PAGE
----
Money and Politics

By: Allan Wolper

I can still see their cinematic shadows as they huddled in an underground garage. After several tense moments, Deep Throat leaned forward, and whispered to Bob Woodward: “Follow the money.”  

It was good advice. Woodward and his Washington Post partner, Carl Bernstein, doggedly pursued a political trail littered with dirty money, and won a Pulitzer Prize. Then Robert Redford and Dustin Hoffman portrayed them in a movie called “All the President’s Men.”

Those golden days of 1970s’ Watergate exposés made heroes of reporters. The public could count on them to catch the bad guys, embarrass them in print and on the air — even get them indicted.

Journalism schools filled up with idealistic young men and women hoping to become famous and perhaps bring down a president, or two. Didn’t Woodward and Bernstein — or Woodstein as they were famously known — practically force President Nixon to resign?

But the 1970s also created a cult of personality for journalists. They began to believe they were more important than the people they were writing or reporting about. Their opinions, especially their political opinions, infiltrated their stories.

As the country cabled up, journalists became the kings and queens of talk shows. Print journalists whose work had been confined to their papers found themselves pursued by television and radio producers.

The names of journalists trickled onto the lists of contributors to political campaigns. Journalists were putting their money where their mouths were. They didn’t see any conflict. They said they were using their own money, that their political giving was a private matter. Since their news affiliations were printed next to their names, they claimed they were being transparent.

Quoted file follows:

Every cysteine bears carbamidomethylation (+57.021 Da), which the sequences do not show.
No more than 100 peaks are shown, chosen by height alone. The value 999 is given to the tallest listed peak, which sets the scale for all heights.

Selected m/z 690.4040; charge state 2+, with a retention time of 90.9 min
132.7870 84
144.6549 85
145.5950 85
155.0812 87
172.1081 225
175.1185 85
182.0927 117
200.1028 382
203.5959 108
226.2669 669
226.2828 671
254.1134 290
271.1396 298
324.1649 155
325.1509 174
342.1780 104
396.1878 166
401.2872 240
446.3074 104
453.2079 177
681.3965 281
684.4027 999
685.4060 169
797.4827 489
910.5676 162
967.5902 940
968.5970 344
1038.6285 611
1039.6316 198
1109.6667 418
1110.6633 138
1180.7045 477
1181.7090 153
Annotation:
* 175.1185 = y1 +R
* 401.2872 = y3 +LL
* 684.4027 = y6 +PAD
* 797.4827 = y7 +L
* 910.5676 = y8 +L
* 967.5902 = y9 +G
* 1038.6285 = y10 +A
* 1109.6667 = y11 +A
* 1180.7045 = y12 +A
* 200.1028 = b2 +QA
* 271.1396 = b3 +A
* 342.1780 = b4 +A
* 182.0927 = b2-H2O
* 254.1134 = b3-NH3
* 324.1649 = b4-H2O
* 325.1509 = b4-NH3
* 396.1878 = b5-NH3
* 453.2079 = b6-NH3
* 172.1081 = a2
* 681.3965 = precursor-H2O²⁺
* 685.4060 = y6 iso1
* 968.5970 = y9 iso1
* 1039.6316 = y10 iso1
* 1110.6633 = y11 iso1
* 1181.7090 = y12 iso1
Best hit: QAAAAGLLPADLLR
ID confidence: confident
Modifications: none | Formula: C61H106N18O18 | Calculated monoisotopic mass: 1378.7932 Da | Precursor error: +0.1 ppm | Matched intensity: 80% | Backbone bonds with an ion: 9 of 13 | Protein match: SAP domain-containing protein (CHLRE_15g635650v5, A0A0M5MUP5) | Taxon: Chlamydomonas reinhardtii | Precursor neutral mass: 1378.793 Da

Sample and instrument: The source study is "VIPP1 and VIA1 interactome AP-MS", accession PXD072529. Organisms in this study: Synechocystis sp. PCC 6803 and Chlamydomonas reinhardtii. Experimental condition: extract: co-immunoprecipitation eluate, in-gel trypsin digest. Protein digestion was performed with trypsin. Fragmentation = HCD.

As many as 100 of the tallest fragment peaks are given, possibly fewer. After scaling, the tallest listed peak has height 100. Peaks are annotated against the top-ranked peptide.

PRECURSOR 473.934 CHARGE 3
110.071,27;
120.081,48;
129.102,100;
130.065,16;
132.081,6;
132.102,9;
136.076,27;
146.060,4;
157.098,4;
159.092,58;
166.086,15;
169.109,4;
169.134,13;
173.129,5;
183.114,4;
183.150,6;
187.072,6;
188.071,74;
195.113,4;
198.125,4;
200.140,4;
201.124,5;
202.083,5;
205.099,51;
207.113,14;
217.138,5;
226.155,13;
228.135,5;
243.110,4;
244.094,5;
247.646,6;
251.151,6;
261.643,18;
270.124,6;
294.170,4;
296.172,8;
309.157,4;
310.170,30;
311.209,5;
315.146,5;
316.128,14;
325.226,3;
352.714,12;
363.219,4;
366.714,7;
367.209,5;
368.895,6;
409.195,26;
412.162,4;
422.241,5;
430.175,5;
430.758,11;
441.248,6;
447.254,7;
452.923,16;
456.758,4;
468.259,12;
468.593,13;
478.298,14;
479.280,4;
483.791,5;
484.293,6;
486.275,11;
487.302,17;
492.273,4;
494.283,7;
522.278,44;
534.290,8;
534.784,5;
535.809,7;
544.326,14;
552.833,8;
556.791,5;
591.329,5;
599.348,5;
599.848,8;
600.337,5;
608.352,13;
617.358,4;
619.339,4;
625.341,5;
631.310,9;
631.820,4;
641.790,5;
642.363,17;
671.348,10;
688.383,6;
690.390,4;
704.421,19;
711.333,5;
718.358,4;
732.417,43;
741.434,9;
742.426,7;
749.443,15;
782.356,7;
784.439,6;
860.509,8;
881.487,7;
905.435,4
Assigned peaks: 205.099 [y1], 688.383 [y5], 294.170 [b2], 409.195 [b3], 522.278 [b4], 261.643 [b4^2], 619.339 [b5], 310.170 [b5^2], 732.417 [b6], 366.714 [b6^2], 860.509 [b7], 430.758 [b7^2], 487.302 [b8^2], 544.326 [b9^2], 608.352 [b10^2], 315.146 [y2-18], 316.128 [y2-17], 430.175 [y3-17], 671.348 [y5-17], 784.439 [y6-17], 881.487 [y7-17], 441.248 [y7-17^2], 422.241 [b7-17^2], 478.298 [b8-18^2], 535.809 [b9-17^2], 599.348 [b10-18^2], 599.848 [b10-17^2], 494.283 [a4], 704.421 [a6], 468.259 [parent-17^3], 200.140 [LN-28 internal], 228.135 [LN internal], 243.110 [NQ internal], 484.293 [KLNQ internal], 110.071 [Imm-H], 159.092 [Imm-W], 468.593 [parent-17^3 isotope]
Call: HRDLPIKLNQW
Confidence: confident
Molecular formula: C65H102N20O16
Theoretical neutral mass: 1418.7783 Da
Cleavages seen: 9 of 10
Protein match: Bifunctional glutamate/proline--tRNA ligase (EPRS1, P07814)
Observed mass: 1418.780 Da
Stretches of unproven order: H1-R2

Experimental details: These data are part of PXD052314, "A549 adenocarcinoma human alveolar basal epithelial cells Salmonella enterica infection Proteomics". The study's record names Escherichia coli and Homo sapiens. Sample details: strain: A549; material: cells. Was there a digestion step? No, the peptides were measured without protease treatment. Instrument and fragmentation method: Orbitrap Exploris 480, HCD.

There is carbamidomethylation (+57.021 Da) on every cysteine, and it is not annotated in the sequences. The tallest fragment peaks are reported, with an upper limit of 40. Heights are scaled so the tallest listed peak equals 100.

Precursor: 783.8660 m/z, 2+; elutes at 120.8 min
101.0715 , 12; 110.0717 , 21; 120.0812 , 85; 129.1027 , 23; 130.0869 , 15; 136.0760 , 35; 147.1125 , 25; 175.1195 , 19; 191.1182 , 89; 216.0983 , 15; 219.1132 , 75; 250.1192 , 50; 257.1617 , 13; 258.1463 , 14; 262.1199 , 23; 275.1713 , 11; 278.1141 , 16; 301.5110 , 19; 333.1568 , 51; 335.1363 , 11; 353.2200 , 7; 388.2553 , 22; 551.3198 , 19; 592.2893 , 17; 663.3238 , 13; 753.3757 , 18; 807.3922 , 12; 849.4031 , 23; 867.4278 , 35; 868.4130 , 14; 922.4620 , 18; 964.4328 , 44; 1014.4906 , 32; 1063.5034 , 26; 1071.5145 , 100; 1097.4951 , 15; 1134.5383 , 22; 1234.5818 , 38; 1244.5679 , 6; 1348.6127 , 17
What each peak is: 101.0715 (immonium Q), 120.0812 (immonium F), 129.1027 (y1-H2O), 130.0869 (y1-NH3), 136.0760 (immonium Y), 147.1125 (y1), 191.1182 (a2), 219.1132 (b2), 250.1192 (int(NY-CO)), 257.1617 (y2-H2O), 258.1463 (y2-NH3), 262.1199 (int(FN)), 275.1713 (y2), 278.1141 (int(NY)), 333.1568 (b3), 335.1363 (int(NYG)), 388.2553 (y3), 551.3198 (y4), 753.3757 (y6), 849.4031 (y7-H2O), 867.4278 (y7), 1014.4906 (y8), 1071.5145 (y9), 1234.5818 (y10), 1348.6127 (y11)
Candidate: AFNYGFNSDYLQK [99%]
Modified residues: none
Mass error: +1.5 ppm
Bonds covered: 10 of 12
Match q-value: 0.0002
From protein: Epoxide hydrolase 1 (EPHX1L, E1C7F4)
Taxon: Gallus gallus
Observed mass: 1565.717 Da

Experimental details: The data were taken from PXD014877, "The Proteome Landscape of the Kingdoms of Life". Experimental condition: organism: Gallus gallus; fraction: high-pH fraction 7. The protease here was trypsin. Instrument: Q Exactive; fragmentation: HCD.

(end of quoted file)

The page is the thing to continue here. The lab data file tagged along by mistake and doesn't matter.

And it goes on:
It is a weak argument, but does the public care? Surveys show most people believe journalists are closet Democrats with the same ethics as car salesmen. They would be shocked to learn the vast majority of working journalists wouldn’t give an old-fashioned plug nickel to a politician. 

Martin Baron, editor of the Boston Globe, believes the only way for a journalist to be transparent is to keep his political checkbook to himself. “It is simply not appropriate for any journalist to make a campaign contribution,” he said.

Until recently, the ethics debate on journalism contributions was confined to the media sections of newspapers, academic conferences, journalism reviews, and public access programs. Hardly the go-to channels of the mainstream. 

But that was before Keith Olbermann and Joe Scarborough’s campaign contributions became an MSNBC-TV political reality show. Olbermann, the manic host of “Countdown,” the cable network’s left-leaning prime-time political program, was suspended “indefinitely” after reported that he gave $2,400 to each of three Democratic Party candidates after they appeared on his program. MSNBC said Olbermann’s checkbook contributions violated the network’s ethics code, which forbade campaign contributions without specific permission from news executives. 

Olbermann’s suspension lasted a total of two days. That’s because approximately 300,000 Olberman-niacs signed a petition demanding that MSNBC let him put on his makeup and go back on the air. Which should tell journalists what the public thinks of their ethics code.